Holiday fruitcake a tradition in some households

December is the month to bake our traditional family holiday favorites. With so many competing demands on our time this month, I’ve simplified the recipes.

In my family, Christmas Day was my grandfather’s birthday. Every year, my grandmother poured alcohol over a fruitcake sent by a client of my grandfather, stored it for a year in a barely accessible closet shelf, and served the one she had put away a year earlier.

My grandparents’ annual fruitcake was a family joke. A year soaked in alcohol could not hide the overly sweet and sticky chunks of dried fruit.

Fruitcake wasn’t always the subject of ridicule. Medieval Europeans were proud to bake with their new-found access to more fruits and to exotic spices like cinnamon and nutmeg.

Throughout Europe, many styles of pastry emerged for holiday baking with fruits and spices. Wikipedia lists 20 countries with distinctive fruitcake traditions.

The Italian panettone and the German stolen are beloved holiday treats, unlike the much maligned American fruitcake. Panettone and stolen are both baked with embedded fruit, though they are more like bread than like cake.

The British fruitcake is more cake-like, but is more elaborate than the American version. The British cover what is already a very rich cake with marzipan icing.

Rather than wait a year like my grandmother, I soaked 4 cups of dried fruit overnight in 2/3 cup of alcohol. This year, I used a local blackberry & raspberry wine by Olde Schoolhouse in Eaton. If stored for a year, as my grandmother did, a higher proof alcohol like rum or bourbon should be used to preserve the fruit.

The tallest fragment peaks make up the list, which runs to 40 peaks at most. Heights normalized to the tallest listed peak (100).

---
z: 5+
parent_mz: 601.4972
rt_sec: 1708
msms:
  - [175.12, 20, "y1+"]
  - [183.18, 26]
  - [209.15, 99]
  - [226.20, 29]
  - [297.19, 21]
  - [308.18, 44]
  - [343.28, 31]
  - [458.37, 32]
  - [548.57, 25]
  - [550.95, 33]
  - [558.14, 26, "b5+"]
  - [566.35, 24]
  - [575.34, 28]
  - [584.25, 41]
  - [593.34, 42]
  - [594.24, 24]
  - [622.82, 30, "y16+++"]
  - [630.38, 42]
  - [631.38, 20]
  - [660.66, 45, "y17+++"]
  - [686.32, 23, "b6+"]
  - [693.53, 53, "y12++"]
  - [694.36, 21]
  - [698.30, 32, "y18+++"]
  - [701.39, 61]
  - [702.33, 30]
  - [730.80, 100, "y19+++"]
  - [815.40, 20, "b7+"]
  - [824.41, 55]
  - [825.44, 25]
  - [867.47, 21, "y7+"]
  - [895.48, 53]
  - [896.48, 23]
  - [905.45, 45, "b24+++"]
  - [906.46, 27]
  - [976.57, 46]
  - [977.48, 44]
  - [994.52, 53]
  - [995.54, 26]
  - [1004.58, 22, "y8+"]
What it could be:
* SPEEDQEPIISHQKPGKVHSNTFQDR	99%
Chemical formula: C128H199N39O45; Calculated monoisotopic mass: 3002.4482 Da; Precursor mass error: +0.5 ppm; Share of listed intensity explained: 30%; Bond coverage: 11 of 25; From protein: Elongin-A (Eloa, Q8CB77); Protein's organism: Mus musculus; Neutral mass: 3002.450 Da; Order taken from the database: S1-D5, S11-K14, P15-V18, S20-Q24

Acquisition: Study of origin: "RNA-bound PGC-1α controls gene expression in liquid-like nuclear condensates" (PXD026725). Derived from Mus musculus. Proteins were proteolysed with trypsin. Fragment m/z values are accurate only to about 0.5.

I mixed dried organic raisins, cranberries, cherries, blueberries, and apricots. All of the dried fruit came from MOON Co-op’s bulk bins or from organic distributors. Use any combination that appeals.

The next day, I prepared 8 small (6 inch) loaf pans by generously buttering the surfaces and covering the bottom of the pan with a piece of buttered parchment paper. This step is important to prevent the cake from sticking to the pan after baking.

Keeping this simple, I used an organic non-GMO cake mix from MOON called Namaste Spice Cake Mix. By all means, make your own batter from scratch, but the fruit and spices so dominate a fruitcake that it isn’t worth the added time and effort.

As I beat the batter, I added 1 teaspoon ground nutmeg, 1/2 teaspoon ground cinnamon, and 1/4 teaspoon allspice. The key with any spices, but especially with spicy food like fruitcake, is to use fresh spices.

To the batter, add the soaked fruit, plus 1 cup of chopped organic walnuts. Mix thoroughly.

Bake for around 45-50 minutes at 300 and cool on wire racks for one hour before removing the cakes from the pans. Store in a tin at room temperature, not in the fridge, and definitely not in the freezer. Or, like my grandmother, hide it until next year.

MOON Co-op Grocery is Oxford’s consumer-owned full-service grocery featuring natural, local, organic, sustainable, and Earth-friendly products. MOON Co-op, located at 516 S. Locust St. in Oxford, is open to the public every day. Visit the website at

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